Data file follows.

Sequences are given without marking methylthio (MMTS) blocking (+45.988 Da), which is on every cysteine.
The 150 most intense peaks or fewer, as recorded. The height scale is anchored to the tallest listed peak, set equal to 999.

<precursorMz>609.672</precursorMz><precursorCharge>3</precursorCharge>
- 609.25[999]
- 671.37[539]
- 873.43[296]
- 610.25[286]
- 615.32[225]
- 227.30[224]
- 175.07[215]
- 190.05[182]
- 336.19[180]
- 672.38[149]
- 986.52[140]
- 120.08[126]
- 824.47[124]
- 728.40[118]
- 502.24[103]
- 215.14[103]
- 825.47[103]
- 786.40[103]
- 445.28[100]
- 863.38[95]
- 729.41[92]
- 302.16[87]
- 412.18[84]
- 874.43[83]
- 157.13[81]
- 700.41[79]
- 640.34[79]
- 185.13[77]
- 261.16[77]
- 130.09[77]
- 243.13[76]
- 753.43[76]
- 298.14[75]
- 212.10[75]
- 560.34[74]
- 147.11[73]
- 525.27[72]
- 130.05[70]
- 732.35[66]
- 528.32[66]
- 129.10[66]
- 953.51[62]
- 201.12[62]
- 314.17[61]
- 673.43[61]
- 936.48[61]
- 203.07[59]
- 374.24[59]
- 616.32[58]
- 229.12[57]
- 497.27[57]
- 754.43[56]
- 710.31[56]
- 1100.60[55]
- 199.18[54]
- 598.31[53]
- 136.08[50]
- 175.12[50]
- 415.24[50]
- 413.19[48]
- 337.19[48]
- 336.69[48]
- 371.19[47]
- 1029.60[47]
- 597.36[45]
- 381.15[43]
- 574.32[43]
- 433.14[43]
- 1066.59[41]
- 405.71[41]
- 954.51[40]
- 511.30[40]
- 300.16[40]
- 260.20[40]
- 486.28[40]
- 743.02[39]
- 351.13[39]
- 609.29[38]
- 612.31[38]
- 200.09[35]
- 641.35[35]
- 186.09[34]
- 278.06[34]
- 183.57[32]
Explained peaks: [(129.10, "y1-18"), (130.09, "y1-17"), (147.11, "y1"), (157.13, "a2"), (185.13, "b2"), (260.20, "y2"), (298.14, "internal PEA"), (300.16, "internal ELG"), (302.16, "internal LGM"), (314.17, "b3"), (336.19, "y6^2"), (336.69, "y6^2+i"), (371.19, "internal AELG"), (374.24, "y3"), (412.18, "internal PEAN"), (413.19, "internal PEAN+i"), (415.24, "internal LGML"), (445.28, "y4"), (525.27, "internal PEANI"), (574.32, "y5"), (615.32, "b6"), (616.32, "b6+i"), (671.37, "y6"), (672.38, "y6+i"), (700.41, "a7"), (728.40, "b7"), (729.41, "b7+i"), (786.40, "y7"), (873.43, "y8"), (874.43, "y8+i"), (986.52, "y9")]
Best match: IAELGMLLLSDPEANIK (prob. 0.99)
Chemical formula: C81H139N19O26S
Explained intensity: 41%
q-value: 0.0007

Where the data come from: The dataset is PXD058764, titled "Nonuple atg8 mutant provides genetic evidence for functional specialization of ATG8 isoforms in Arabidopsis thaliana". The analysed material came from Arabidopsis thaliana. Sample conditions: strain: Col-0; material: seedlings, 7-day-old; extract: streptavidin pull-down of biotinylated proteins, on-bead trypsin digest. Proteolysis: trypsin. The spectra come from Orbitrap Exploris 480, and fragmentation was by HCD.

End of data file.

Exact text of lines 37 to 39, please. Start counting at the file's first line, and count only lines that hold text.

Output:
- 212.10[75]
- 560.34[74]
- 147.11[73]